Soul (Peter Docter, Kemp Powers)- It’s rare that I watch animation and even more rare that animation lands on my “Top Ten” list. This is not for lack of appreciation of the genre, but more attributed to a lack of interest. That said, there are a select few exceptions, and this is definitely and most appropriately one. When music teacher-wanna-be-professional-jazz-musician, Joe, gets what should be his big break to play with a musical legend in a NYC club, he ends up falling through a manhole and lands in between life and the sweet hereafter. In trying to get his soul back to his earthly body, he is enlisted to mentor a young soul called 22 (Tina Fey). 22 needs assistance in finding her passion and purpose before she is allowed to go to earth. At first Joe is only focused on his determination to avoid death and make his gig on earth, but along the way he learns from his young mentee, connecting with the real meaning of life and reassessing his priorities. Throughout, the audience is treated to Pixar at its best. Prepare to laugh, cry and become a part of the journey of life. Joe is voiced by Jamie Fox, and the music is largely attributed to Jon Baptiste. Batiste is perhaps best known as the bandleader on The Late Show with Stephen Colbert, releasing a Grammy-nominated album in 2019 and serving as Co-Artistic Director of the National Jazz Museum in Harlem. In addition to writing music for Soul, Batiste acted as a cultural consultant on the film. (Disney +
40-Year-Old-Version (Rhoda Blank) - Washed up New York playwright, Rhoda, teaches theater to tough and cynical high school students in order to pay the bills while struggling to get her new play produced. Haunting her endeavors are the thoughts centered on an upcoming significant birthday, and her recently passed mother, who was also a struggling artist. To compensate, Rhoda explores a new dream of being a rapper. The film was shot in black and white to evoke the music videos of the rappers from the 80s and 90s. That aesthetic actually had added value, helping to create an intimate feel. It is a small story, taking place over a few short weeks, a personal, somewhat autobiographical story, and it is filled with a fun supporting cast, and great observations and humorous lines from Rhoda. In some ways “40-Year-old-Version” is very New York and seemingly could limit it’s audience and appeal, but Blank makes a personal story universal, relatable and oh so enjoyable. It’s a great example of what a debut should be- writing what you know, not over-reaching but succeeding wonderfully. Where have you been Rhoda Blank?! Now that we discovered you, we need more, more, more. (Netflix)
Never Rarely Sometimes Always (Eliza Hittman)- Who knew that in 2020 it could still be a struggle for some young women to obtain an abortion or for a teenage girl to feel safe in what should be an innocent relationship? This movie follows soft-spoken, broken-hearted Autumn who is from a small working-class town in Pennsylvania as she finds herself with an unwanted pregnancy and feeling unable to reach out to her parents for help. Initially, she goes to a local clinic that gives her misinformation and attempts to dissuade her decision to abort by showing her videos. As a result, she and her cousin skip out on what they thought would one day of school and one night of work as grocery store check out clerks to go to a clinic in New York City. Because Autumn was misinformed regarding her due date, she is referred to another clinic to go to the next day. Once there, she is made aware of needing a medical procedure that will take two days. The girls’ planned overnight excursion, is now stretched to several more, with not enough money to cover their needs and their parents unaware of their whereabouts.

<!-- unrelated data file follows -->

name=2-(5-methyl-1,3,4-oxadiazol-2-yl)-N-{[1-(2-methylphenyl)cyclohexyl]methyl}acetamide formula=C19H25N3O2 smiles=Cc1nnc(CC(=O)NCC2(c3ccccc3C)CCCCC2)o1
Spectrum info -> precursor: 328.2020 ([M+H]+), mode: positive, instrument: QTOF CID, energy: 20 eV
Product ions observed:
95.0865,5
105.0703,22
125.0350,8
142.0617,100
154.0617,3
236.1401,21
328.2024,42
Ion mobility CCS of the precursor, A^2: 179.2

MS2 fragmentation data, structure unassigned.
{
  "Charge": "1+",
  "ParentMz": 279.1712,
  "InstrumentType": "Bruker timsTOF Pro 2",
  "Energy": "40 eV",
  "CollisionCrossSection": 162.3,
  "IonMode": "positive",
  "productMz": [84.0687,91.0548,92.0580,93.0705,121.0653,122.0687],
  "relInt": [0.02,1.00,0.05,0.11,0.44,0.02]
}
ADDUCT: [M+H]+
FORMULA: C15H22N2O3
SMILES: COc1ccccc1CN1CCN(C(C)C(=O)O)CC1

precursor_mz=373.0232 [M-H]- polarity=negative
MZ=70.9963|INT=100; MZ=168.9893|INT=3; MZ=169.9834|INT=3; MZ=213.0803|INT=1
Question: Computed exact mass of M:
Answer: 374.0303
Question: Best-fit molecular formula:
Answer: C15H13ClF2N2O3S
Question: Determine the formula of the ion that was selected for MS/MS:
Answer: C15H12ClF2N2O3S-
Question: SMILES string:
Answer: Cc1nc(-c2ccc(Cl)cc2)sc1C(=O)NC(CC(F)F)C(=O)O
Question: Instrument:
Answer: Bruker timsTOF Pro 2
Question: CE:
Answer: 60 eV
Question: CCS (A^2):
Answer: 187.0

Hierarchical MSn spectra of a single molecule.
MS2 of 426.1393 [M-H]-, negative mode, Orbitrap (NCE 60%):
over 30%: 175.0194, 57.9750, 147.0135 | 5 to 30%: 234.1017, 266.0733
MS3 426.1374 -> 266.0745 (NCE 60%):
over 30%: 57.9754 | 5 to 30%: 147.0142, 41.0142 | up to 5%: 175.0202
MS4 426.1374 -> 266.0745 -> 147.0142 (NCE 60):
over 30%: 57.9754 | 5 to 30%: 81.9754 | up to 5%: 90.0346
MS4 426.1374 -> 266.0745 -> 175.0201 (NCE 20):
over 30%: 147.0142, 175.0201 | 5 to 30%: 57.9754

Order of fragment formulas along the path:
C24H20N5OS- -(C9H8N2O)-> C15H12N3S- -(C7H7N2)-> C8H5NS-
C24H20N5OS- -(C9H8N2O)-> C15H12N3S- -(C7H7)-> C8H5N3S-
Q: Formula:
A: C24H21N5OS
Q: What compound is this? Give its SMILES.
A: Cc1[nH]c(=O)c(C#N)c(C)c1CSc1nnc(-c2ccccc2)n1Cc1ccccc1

The scene between Autumn and the kind intake nurse at the clinic is worth the price of admission alone. The nurse gingerly asks Autumn routine questions to obtain information as to whether or not she lives in an environment/ has relationships in which she feels safe. “I’m going to ask you some personal questions,” the nurse quietly warns. “All you have to do is answer either never, rarely, sometimes or always.” We hear the questions, but the camera is focused on Autumns face. This is clearly an emotionally fraught situation for her, faced with the reality of her untenable home life with each question. With each response, we get clues to her situation and sympathize or empathize. “Never Rarely Sometimes Always” is a quiet movie, with little dialogue and action. It explores one situation, one character and over only a few days, but its message and impact will haunt long past its 93 minutes of viewing.
His House (Remi Weekes) - A vulnerable yet courageous couple escape from war-torn Sudan, but struggle in their new setting of a low income neighborhood in a small English town. Instead of being welcomed into what should be a safe environment, they are given a list of what they can and cannot do; how they should behave. Even more evil than the unfriendly officials, is the government house assigned to them. It is run down and unclean for sure, but it is haunted with ghosts in the walls and thoughts of their tormented past permeating the couple’s dreams and thoughts and threatening their marriage. All the while, an odd and ominous next-door neighbor seems to be always lurking with unsettling glances and comments. Although there is a bit of a redundancy in the horror aspect of the story line, and certain characters are not fully drawn, the film’s shortcomings are cleverly balanced out with a unique mix of political messaging and refugee social issues at its core. This is an impressive debut for writer/director Remi Weeks and undeniably strong performances from the principal actors, Sope Dirisu and Wunmi Mosaku. Netflix
Uncle Frank (Alan Ball, director) - Amazon Prime
Ma Rainey’s Black Bottom (George C. Wolfe, director) - Netflix
The Sound of Metal (Darius Marder, director) - Amazon Prime
The Dissident (Bryan Fogel, director) - On Demand
All In: The Fight for Democracy (Lisa Cortes, Liz Garbus, directors) - Amazon Prime